Nathalie Fortin, pianist
Nathalie Fortin was born in Montreal, Canada, where she studied piano at the Montreal Conservatory. She holds a Master’s degree from the Eastman School of Music and a Doctorate of Musical Arts with a major in Keyboard Collaborative Arts from the University of Southern California in Los Angeles, where she won the Keyboard Collaborative Arts Department Award. She worked as a staff accompanist at the Montreal Conservatory and the University of Montreal, and she has collaborated with art-ists in Canada, Europe, and the United States, where she participated in various festivals and competitions. In Eugene, Nathalie has worked for Lane Community College, Eugene Opera, the Oregon Bach Festival, Eugene Symphony, the Oregon Mozart Players, and the University of Oregon Community Music Institute, and Cascadia Concert Opera. She and Laura have collaborated since 2006.
Julia Brown, organist and
Julia Brown is currently Director of Music and Organist at First United Methodist Church in Eugene, Oregon, while also maintaining a full schedule of teaching, performing and recording. She has appeared in concert in North and South America and in Europe, having performed for American Guild of Organists Regional and National Conventions, Latin American Organist Conventions, the Oregon Bach Festival and other International Organ and Music Festivals. She is also active as a harpsichordist, exploring performance practice and early music in chamber music settings. Between 1996 and 1999 she was president of the Brazilian Association of Organists and organised conventions, concert series and festivals. As a Naxos recording artist she has released recordings of Scheidemann and Buxtehude on Brombaugh and Pasi organs to high critical acclaim. Born in Rio de Janeiro, Julia Brown studied piano with Fernando Lopes, harpsichord with Edmundo Hora and organ with Elisa Freixo in her native Brazil; with a full scholarship from the Brazilian government, she received her MM and DMA degrees from Northwestern University as a student of Wolfgang Rübsam.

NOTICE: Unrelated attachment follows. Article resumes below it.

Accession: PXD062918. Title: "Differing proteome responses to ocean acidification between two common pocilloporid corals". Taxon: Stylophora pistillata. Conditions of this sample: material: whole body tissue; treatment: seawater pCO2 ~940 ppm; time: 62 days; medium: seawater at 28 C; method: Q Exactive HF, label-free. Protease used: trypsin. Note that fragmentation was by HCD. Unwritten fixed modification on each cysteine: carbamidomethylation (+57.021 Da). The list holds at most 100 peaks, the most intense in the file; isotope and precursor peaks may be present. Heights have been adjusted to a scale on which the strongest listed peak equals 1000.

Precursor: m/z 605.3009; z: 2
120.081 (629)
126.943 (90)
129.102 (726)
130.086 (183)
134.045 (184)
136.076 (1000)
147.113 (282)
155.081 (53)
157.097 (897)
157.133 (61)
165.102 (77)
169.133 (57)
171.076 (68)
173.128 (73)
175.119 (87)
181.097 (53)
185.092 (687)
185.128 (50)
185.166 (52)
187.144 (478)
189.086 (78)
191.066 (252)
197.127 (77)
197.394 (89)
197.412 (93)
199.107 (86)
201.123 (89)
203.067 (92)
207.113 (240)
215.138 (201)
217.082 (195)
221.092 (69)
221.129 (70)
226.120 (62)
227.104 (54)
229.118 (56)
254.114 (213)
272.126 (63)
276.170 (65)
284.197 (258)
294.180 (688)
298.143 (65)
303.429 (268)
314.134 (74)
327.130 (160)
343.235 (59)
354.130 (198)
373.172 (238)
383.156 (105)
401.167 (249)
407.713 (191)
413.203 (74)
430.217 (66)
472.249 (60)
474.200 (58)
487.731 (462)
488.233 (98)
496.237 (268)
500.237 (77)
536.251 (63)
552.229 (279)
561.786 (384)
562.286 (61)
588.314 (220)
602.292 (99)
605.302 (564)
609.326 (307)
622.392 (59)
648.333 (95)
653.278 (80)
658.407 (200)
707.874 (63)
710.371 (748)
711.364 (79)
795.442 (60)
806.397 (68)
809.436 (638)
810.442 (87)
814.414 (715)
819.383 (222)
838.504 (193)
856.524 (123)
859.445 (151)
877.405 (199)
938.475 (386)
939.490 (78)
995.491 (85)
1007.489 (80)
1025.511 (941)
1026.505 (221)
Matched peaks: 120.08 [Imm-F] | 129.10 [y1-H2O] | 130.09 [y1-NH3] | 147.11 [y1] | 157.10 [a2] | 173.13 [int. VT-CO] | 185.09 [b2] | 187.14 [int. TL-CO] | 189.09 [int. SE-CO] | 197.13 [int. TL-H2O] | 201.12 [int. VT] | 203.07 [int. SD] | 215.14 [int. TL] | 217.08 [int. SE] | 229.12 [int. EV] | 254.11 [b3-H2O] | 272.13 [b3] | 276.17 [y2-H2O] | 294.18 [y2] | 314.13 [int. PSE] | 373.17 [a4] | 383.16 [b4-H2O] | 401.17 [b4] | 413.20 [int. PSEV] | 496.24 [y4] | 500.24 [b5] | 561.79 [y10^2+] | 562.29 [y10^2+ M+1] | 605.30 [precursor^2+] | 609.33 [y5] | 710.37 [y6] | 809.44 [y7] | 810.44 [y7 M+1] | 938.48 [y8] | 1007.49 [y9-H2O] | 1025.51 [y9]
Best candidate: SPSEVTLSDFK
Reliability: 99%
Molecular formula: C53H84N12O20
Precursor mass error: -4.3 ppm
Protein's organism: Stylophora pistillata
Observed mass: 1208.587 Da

Helen Liu, artist
Helen Liu is an artist living and working in Eugene, Oregon. She received a Bachelor of Fine Arts degree from the Pacific Northwest College of Art in 1984 and a MA in International Studies from the University of Oregon in 1990. Helen co-authored Up in Flames—the Ephemeral Art of Pasted-Paper Sculpture in Taiwan, which was based on her MA thesis and published by Stanford University Press in 2004. Helen has collaborated with Soprano Laura Wayte since 2013 to produce illustrated music presentations. In January 2014, drawing on her environmental concern for the copious amount of plastics used in everyday life, Helen created a 20ft by 12ft artwork entirely out of discarded plastic bags as a backdrop for Laura's recital at the University of Oregon. Helen continues her work with plastic bags. More images of Helen's art can been seen at. Helen is represented by White Lotus Gallery in Eugene, Oregon.
David Rogers, guitarist